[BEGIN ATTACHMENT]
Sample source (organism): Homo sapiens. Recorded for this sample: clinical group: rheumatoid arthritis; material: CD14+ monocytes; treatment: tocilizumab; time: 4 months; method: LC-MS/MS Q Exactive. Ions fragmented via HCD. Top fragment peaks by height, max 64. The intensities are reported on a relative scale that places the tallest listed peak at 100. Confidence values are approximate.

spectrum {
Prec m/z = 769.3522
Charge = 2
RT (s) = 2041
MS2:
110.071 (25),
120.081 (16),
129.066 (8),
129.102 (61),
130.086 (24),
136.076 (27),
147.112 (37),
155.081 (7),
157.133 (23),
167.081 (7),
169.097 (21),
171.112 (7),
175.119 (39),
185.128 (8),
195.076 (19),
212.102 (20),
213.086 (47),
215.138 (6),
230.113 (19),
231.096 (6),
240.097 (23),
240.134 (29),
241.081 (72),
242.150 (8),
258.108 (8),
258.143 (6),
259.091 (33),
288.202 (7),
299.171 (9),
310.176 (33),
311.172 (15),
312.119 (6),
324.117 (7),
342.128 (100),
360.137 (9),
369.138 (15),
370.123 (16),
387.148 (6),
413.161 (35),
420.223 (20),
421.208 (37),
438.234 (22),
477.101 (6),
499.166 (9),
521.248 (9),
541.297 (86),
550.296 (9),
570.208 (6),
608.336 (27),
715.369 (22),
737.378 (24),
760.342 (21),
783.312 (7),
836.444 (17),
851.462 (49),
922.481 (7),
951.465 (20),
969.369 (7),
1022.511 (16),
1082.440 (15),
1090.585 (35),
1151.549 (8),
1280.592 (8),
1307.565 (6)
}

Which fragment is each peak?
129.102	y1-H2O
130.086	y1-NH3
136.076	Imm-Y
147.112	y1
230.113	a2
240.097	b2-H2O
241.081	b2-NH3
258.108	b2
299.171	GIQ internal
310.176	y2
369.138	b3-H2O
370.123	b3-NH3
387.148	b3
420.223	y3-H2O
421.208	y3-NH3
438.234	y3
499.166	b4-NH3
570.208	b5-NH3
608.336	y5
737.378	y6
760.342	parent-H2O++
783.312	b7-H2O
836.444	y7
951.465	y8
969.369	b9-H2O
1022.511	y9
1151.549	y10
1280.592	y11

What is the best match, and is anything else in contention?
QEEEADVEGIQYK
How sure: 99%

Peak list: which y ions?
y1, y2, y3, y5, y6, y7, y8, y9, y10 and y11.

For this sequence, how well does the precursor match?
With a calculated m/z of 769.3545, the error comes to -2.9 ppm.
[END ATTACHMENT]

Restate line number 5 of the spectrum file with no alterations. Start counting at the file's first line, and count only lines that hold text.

RT (s) = 2041